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Article

Primary Human Hepatocyte Spheroids as Tools to Study the Hepatotoxic Potential of Non-Pharmaceutical Chemicals

1
Entity of In Vitro Toxicology and Dermato-Cosmetology, Vrije Universiteit Brussel, 1090 Brussels, Belgium
2
KaLy-Cell, 67115 Plobsheim, France
*
Author to whom correspondence should be addressed.
These authors contributed equally to this work.
Current affiliation: International Iberian Nanotechnology Laboratory, 4715-330 Braga, Portugal.
Academic Editor: Rolf Teschke
Int. J. Mol. Sci. 2021, 22(20), 11005; https://doi.org/10.3390/ijms222011005
Received: 3 September 2021 / Revised: 7 October 2021 / Accepted: 7 October 2021 / Published: 12 October 2021
(This article belongs to the Special Issue Toxic Liver Injury: Molecular, Mechanistic, and Medical Challenges)
Drug-induced liver injury, including cholestasis, is an important clinical issue and economic burden for pharmaceutical industry and healthcare systems. However, human-relevant in vitro information on the ability of other types of chemicals to induce cholestatic hepatotoxicity is lacking. This work aimed at investigating the cholestatic potential of non-pharmaceutical chemicals using primary human hepatocytes cultured in 3D spheroids. Spheroid cultures were repeatedly (co-) exposed to drugs (cyclosporine-A, bosentan, macitentan) or non-pharmaceutical chemicals (paraquat, tartrazine, triclosan) and a concentrated mixture of bile acids for 4 weeks. Cell viability (adenosine triphosphate content) was checked every week and used to calculate the cholestatic index, an indicator of cholestatic liability. Microarray analysis was performed at specific time-points to verify the deregulation of genes related to cholestasis, steatosis and fibrosis. Despite the evident inter-donor variability, shorter exposures to cyclosporine-A consistently produced cholestatic index values below 0.80 with transcriptomic data partially supporting its cholestatic burden. Bosentan confirmed to be hepatotoxic, while macitentan was not toxic in the tested concentrations. Prolonged exposure to paraquat suggested fibrotic potential, while triclosan markedly deregulated genes involved in different types of hepatotoxicity. These results support the applicability of primary human hepatocyte spheroids to study hepatotoxicity of non-pharmaceutical chemicals in vitro. View Full-Text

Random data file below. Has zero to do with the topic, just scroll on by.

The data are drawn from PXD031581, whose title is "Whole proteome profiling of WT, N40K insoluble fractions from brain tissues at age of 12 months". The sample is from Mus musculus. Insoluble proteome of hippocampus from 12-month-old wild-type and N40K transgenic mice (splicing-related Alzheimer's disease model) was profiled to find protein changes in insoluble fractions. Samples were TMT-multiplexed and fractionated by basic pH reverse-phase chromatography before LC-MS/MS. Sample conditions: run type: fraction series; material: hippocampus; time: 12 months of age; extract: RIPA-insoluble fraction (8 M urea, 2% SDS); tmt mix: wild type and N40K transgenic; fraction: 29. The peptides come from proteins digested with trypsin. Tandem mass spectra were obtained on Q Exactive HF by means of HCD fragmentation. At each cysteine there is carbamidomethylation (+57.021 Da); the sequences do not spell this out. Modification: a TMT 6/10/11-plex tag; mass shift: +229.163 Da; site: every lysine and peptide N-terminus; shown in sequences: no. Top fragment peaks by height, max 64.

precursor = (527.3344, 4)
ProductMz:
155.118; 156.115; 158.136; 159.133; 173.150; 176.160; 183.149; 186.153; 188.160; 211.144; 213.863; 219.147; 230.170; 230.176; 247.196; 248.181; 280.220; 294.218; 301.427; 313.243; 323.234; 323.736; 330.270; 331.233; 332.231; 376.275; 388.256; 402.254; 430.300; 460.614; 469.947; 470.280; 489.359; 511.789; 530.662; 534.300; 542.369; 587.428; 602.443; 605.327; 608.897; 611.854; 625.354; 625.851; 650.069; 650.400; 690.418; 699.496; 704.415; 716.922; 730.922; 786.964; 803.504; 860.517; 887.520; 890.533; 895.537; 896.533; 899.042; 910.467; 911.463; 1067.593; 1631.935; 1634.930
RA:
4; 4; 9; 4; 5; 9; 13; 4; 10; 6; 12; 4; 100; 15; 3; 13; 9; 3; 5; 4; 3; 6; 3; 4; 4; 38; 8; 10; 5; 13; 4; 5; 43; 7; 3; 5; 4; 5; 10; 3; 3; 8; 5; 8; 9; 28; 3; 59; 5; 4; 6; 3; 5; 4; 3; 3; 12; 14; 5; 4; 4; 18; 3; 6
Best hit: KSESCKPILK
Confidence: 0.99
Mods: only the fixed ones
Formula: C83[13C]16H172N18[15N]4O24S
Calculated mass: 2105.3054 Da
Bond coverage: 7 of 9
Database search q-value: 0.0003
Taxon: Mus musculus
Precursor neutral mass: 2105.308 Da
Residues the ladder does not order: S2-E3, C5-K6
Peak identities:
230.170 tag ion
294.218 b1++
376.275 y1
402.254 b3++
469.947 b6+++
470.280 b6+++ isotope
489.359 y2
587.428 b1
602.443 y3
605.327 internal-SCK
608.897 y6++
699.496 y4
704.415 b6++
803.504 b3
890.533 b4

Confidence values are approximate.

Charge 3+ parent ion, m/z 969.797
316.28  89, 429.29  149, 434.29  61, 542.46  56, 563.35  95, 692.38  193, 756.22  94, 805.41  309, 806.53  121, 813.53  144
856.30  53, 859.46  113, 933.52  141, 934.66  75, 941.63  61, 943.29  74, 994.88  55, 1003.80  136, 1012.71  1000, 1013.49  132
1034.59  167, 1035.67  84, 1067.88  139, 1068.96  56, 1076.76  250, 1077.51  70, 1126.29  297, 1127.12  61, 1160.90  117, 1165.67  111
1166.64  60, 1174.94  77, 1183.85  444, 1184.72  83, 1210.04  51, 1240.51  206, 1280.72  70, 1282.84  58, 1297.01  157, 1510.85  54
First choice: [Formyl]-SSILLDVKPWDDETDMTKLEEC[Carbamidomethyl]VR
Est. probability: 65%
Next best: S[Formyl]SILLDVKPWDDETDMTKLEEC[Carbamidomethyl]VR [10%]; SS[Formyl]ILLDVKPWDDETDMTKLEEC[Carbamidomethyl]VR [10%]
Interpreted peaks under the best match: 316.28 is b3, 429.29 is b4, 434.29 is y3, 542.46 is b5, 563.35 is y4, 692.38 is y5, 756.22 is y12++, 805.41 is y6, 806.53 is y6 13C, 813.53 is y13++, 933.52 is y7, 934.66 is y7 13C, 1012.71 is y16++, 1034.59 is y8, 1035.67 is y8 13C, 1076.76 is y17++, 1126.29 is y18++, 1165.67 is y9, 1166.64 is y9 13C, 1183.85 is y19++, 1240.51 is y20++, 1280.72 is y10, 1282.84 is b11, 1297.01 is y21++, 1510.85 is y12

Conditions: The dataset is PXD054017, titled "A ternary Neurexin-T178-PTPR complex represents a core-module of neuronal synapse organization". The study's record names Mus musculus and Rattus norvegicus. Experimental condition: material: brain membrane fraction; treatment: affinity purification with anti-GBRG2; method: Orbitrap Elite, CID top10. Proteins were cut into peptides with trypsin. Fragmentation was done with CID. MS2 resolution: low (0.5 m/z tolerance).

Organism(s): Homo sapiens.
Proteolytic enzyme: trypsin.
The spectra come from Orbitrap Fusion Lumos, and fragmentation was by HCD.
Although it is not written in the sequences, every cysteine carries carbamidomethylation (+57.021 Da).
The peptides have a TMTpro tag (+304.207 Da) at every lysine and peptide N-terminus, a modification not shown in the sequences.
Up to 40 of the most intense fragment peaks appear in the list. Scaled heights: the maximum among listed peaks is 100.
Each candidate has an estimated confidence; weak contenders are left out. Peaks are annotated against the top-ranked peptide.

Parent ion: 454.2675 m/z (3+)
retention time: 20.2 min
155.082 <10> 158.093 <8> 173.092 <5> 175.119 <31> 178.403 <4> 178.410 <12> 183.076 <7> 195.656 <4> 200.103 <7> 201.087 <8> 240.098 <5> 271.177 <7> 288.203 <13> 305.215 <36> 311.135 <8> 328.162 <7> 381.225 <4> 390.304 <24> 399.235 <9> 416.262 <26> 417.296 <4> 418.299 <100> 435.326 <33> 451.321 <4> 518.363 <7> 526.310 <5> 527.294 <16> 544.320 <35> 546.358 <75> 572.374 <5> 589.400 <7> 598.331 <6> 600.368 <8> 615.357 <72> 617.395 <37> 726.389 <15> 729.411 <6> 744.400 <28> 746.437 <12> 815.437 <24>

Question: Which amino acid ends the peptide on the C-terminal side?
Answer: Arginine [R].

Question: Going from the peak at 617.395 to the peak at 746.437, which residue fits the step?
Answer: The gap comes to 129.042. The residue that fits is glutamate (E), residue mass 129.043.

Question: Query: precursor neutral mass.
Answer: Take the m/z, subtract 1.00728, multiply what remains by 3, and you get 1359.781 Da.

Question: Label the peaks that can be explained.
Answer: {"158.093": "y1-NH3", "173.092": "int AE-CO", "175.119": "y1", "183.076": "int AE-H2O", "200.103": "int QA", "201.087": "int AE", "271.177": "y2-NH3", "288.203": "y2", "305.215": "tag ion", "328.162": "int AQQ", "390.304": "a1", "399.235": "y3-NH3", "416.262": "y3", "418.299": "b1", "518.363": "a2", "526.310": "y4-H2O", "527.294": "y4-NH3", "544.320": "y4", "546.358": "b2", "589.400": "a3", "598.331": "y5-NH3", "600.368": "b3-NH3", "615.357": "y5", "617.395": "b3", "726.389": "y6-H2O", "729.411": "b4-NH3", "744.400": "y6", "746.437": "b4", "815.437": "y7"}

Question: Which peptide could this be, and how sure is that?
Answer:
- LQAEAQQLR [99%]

Keywords: primary human hepatocytes; spheroids; cholestasis; hepatotoxicity; cyclosporine-A; bosentan; macitentan; paraquat; tartrazine; triclosan primary human hepatocytes; spheroids; cholestasis; hepatotoxicity; cyclosporine-A; bosentan; macitentan; paraquat; tartrazine; triclosan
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MDPI and ACS Style

Vilas-Boas, V.; Gijbels, E.; Leroy, K.; Pieters, A.; Baze, A.; Parmentier, C.; Vinken, M. Primary Human Hepatocyte Spheroids as Tools to Study the Hepatotoxic Potential of Non-Pharmaceutical Chemicals. Int. J. Mol. Sci. 2021, 22, 11005. https://doi.org/10.3390/ijms222011005

AMA Style

Vilas-Boas V, Gijbels E, Leroy K, Pieters A, Baze A, Parmentier C, Vinken M. Primary Human Hepatocyte Spheroids as Tools to Study the Hepatotoxic Potential of Non-Pharmaceutical Chemicals. International Journal of Molecular Sciences. 2021; 22(20):11005. https://doi.org/10.3390/ijms222011005

Chicago/Turabian Style

Vilas-Boas, Vânia, Eva Gijbels, Kaat Leroy, Alanah Pieters, Audrey Baze, Céline Parmentier, and Mathieu Vinken. 2021. "Primary Human Hepatocyte Spheroids as Tools to Study the Hepatotoxic Potential of Non-Pharmaceutical Chemicals" International Journal of Molecular Sciences 22, no. 20: 11005. https://doi.org/10.3390/ijms222011005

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